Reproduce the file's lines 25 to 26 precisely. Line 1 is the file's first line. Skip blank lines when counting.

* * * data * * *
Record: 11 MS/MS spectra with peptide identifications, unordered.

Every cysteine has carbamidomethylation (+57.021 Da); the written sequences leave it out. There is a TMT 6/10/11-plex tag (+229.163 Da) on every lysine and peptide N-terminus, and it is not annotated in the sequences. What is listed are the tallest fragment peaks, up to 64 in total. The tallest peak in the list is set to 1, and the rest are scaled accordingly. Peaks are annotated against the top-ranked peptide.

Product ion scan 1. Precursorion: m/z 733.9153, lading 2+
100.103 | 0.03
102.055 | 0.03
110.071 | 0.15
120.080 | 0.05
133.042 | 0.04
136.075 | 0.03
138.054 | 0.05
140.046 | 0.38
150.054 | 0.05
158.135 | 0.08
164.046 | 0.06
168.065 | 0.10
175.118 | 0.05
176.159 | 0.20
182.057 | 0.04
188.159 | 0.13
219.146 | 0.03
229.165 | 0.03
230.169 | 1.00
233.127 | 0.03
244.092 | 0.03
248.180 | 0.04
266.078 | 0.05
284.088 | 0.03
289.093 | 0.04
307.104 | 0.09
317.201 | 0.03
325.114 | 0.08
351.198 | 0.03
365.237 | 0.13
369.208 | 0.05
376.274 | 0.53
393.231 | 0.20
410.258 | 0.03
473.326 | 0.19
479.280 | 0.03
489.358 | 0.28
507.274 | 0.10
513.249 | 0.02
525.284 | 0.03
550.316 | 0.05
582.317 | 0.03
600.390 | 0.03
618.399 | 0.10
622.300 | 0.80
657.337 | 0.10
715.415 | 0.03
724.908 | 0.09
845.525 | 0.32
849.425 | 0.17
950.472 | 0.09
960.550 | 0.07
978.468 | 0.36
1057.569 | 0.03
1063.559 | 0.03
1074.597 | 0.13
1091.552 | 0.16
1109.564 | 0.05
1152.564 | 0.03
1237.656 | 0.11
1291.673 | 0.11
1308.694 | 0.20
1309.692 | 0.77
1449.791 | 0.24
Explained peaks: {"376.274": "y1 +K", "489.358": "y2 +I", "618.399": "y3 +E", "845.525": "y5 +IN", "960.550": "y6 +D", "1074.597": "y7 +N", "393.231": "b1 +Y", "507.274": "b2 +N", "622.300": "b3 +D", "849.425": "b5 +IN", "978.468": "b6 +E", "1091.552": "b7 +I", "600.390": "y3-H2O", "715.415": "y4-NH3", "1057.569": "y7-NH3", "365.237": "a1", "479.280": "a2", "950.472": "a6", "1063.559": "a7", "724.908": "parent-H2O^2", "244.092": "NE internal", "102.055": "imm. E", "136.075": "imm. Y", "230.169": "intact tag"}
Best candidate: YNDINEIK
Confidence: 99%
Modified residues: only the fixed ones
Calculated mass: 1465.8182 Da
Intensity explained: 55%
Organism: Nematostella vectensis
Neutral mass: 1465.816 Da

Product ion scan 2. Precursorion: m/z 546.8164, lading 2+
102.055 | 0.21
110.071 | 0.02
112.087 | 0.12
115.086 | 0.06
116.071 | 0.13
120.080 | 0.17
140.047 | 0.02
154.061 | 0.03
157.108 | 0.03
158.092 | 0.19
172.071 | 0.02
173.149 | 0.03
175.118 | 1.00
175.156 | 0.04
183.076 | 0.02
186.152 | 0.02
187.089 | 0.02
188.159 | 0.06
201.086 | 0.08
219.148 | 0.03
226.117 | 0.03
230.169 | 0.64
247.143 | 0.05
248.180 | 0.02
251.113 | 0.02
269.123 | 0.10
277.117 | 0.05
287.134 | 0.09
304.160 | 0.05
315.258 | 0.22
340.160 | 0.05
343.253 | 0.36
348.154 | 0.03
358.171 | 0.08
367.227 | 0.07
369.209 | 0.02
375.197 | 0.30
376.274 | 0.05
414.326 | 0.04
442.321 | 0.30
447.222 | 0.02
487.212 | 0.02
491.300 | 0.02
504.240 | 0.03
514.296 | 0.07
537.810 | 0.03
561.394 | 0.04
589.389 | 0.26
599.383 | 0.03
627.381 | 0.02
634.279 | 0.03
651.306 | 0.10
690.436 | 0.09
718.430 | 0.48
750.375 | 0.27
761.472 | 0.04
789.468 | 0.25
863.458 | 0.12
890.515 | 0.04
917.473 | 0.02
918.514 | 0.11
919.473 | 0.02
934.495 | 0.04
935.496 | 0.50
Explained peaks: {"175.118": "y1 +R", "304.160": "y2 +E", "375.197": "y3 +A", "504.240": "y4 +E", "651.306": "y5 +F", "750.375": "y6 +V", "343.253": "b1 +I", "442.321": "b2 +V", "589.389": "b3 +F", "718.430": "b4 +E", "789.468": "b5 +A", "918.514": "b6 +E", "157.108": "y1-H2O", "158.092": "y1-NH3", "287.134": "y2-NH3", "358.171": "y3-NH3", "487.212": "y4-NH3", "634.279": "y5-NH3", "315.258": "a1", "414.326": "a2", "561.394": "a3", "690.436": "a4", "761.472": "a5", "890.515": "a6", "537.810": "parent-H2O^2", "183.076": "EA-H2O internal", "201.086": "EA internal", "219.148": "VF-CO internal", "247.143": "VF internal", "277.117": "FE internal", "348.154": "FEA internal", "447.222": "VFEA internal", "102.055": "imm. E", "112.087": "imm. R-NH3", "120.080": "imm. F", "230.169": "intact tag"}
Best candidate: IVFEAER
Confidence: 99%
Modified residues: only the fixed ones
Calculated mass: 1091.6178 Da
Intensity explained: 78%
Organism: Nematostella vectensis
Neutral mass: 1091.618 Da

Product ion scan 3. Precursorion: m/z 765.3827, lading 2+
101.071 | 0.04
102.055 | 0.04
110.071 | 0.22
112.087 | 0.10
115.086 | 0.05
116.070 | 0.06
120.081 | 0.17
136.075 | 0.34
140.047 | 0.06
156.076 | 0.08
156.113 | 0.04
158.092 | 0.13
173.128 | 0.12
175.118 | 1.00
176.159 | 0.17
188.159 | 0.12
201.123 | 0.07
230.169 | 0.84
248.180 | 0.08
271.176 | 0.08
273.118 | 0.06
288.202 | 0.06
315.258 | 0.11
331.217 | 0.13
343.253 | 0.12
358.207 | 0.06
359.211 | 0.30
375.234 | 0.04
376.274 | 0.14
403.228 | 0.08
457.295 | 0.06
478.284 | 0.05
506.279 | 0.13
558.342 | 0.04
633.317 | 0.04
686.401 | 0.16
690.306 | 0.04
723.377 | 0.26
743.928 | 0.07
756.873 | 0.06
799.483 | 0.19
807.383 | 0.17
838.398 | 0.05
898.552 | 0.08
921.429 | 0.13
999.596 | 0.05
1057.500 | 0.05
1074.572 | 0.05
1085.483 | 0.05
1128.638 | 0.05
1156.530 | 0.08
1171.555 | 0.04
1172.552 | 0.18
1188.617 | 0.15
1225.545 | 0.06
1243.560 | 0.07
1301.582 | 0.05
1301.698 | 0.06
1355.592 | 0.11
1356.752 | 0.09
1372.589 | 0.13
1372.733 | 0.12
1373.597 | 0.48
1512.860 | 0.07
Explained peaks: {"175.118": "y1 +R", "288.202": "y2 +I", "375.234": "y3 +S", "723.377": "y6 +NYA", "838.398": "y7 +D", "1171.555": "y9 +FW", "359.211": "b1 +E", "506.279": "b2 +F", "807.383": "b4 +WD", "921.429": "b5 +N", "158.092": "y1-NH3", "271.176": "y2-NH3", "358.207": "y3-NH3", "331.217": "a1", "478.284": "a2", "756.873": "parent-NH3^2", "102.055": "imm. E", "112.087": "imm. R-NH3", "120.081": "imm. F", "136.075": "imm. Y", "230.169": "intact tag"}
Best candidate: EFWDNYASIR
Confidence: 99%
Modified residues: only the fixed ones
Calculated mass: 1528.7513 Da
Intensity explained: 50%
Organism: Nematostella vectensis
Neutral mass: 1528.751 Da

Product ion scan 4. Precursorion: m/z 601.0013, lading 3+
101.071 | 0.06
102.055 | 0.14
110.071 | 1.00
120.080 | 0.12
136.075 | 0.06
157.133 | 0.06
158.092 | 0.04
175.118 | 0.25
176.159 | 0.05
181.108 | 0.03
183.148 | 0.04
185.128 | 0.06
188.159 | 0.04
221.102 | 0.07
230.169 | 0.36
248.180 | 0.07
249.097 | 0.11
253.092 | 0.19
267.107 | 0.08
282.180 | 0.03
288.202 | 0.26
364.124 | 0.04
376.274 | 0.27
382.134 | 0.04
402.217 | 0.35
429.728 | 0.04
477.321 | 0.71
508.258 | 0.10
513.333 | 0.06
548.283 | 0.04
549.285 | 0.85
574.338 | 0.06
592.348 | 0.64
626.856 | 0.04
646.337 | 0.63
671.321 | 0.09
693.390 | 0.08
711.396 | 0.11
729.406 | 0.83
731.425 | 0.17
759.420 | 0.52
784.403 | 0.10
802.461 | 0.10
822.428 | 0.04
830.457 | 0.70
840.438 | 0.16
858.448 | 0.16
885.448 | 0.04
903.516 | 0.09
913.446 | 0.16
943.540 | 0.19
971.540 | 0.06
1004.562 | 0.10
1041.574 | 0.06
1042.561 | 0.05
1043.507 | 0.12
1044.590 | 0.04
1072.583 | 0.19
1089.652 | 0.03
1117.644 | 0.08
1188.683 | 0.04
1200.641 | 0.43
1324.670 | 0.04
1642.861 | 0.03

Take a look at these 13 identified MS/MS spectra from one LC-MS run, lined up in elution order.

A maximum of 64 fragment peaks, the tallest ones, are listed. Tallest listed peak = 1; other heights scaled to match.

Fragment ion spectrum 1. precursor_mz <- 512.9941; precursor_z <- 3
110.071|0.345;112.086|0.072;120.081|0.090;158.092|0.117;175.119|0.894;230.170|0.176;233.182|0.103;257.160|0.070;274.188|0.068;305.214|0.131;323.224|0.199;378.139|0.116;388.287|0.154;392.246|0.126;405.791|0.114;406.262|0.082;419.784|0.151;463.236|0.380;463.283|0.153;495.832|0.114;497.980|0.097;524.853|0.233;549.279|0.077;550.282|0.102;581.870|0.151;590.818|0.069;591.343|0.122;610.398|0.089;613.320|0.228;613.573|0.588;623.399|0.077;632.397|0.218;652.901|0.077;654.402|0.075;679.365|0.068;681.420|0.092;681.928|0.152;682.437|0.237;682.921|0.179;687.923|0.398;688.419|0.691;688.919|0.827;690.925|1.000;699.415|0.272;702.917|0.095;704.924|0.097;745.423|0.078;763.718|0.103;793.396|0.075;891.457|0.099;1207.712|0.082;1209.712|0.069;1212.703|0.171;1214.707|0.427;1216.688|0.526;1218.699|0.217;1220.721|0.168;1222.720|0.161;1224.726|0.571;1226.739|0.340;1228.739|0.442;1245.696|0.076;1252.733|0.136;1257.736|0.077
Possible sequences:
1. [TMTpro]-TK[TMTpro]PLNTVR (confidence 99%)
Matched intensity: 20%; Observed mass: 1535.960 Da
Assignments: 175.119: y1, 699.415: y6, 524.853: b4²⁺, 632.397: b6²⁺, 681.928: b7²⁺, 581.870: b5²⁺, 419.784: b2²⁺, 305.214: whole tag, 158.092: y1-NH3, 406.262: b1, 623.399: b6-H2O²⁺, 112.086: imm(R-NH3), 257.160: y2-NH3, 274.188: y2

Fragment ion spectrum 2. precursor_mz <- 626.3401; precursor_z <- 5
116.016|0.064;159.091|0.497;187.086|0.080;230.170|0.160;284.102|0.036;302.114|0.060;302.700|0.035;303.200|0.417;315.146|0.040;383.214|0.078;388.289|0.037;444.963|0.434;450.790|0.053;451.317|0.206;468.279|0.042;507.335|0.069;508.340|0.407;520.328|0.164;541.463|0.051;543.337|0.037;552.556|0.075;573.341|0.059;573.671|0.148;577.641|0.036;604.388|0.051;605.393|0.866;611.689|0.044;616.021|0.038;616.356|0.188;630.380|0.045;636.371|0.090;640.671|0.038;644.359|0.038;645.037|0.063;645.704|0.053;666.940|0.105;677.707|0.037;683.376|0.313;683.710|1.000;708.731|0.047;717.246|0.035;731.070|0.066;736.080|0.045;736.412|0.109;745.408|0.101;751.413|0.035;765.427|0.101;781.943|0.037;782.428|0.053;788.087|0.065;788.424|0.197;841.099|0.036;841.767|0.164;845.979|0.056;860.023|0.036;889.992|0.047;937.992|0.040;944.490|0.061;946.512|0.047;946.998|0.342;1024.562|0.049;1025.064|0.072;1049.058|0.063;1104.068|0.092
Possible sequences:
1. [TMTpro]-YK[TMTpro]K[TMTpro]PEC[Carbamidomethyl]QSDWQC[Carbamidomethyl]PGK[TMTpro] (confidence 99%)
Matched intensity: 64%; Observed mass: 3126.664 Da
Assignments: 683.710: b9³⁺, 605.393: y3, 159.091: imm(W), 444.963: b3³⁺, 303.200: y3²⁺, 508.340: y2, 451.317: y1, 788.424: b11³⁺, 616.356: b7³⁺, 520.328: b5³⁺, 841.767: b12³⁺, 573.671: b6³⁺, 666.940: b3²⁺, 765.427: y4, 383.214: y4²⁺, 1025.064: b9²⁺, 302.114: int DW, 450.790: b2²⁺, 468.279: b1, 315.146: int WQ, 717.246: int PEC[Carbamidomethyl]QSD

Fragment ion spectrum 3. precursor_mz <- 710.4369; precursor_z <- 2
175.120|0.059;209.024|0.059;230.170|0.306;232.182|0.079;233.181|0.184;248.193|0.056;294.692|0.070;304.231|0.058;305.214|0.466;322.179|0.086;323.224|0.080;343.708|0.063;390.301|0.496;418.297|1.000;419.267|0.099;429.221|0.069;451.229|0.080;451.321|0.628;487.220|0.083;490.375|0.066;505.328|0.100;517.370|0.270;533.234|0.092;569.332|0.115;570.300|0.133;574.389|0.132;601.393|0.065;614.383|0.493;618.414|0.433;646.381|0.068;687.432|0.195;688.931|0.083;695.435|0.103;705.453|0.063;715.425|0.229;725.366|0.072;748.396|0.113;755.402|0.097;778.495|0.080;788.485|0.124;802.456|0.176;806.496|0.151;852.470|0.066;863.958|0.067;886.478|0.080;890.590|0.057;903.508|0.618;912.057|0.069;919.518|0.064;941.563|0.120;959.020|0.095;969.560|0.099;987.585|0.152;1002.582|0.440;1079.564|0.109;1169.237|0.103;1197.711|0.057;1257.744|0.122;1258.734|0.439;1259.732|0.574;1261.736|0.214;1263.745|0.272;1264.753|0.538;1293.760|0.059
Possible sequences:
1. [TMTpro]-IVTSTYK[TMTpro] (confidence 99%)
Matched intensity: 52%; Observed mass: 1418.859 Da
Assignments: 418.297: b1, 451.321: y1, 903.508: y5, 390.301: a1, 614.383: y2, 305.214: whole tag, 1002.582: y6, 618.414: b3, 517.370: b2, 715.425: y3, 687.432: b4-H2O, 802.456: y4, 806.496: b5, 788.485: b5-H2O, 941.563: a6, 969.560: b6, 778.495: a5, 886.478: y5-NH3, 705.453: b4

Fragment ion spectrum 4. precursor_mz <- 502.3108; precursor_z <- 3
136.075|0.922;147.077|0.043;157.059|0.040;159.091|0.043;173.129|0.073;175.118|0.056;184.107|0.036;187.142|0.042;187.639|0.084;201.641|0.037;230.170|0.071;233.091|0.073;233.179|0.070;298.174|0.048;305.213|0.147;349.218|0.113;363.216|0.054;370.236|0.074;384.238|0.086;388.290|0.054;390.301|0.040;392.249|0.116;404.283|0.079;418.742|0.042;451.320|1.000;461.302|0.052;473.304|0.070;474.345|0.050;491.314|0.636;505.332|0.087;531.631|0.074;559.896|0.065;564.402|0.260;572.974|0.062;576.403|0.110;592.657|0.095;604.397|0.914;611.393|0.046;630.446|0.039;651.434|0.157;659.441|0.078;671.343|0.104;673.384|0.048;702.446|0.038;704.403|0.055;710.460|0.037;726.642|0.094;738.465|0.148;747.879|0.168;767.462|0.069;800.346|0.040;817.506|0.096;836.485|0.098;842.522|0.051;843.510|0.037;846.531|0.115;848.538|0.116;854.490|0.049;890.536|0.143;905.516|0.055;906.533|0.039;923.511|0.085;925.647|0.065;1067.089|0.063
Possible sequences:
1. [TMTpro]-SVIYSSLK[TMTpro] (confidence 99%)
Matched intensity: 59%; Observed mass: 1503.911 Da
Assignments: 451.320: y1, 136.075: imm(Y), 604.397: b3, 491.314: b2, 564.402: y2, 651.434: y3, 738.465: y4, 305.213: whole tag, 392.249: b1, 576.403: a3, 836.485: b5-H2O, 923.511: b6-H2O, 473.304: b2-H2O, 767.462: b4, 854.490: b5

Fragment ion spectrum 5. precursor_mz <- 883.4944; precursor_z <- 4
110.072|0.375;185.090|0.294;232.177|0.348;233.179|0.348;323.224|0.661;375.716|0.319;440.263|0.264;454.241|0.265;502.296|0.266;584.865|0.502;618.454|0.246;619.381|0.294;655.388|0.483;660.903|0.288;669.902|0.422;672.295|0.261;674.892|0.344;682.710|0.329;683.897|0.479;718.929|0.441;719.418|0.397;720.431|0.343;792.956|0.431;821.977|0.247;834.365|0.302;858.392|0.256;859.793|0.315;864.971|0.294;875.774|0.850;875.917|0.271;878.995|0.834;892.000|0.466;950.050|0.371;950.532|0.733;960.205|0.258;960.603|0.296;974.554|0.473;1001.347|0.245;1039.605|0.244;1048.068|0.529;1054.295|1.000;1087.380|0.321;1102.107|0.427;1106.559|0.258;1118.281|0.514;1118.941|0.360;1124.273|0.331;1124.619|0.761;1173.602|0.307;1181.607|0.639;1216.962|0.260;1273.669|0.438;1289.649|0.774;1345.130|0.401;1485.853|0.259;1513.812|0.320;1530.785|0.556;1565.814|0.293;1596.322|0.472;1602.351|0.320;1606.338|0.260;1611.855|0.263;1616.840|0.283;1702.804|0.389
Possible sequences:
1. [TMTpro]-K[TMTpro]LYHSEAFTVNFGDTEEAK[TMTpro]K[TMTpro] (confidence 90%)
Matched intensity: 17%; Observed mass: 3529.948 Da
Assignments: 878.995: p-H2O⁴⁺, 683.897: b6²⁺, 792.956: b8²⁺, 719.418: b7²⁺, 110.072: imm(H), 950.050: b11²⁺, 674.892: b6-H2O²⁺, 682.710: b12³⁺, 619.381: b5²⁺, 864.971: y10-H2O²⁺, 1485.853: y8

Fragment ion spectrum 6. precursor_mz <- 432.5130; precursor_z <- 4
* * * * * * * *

248.180 | 0.04
266.078 | 0.05